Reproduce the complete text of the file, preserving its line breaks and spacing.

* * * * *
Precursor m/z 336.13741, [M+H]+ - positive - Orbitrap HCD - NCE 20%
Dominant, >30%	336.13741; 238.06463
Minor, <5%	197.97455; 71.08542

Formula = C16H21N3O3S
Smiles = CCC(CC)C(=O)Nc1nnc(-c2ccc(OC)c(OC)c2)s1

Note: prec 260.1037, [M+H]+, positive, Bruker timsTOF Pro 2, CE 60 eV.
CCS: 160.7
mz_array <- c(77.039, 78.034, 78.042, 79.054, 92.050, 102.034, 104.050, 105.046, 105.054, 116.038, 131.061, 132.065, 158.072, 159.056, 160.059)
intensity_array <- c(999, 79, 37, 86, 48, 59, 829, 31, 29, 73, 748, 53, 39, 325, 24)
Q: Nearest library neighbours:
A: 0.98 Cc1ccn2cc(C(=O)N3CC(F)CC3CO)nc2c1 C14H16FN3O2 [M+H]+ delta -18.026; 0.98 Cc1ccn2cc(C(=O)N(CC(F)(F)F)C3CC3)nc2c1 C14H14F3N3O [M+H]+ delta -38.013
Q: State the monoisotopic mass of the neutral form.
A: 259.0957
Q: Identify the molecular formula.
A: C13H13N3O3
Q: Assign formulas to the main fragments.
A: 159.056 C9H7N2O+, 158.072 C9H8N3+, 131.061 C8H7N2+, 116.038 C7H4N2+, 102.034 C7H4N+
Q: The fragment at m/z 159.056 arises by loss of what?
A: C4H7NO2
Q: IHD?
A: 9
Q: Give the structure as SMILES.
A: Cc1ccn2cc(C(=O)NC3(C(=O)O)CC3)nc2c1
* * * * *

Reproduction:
Precursor m/z 336.13741, [M+H]+ - positive - Orbitrap HCD - NCE 20%
Dominant, >30%	336.13741; 238.06463
Minor, <5%	197.97455; 71.08542

Formula = C16H21N3O3S
Smiles = CCC(CC)C(=O)Nc1nnc(-c2ccc(OC)c(OC)c2)s1

Note: prec 260.1037, [M+H]+, positive, Bruker timsTOF Pro 2, CE 60 eV.
CCS: 160.7
mz_array <- c(77.039, 78.034, 78.042, 79.054, 92.050, 102.034, 104.050, 105.046, 105.054, 116.038, 131.061, 132.065, 158.072, 159.056, 160.059)
intensity_array <- c(999, 79, 37, 86, 48, 59, 829, 31, 29, 73, 748, 53, 39, 325, 24)
Q: Nearest library neighbours:
A: 0.98 Cc1ccn2cc(C(=O)N3CC(F)CC3CO)nc2c1 C14H16FN3O2 [M+H]+ delta -18.026; 0.98 Cc1ccn2cc(C(=O)N(CC(F)(F)F)C3CC3)nc2c1 C14H14F3N3O [M+H]+ delta -38.013
Q: State the monoisotopic mass of the neutral form.
A: 259.0957
Q: Identify the molecular formula.
A: C13H13N3O3
Q: Assign formulas to the main fragments.
A: 159.056 C9H7N2O+, 158.072 C9H8N3+, 131.061 C8H7N2+, 116.038 C7H4N2+, 102.034 C7H4N+
Q: The fragment at m/z 159.056 arises by loss of what?
A: C4H7NO2
Q: IHD?
A: 9
Q: Give the structure as SMILES.
A: Cc1ccn2cc(C(=O)NC3(C(=O)O)CC3)nc2c1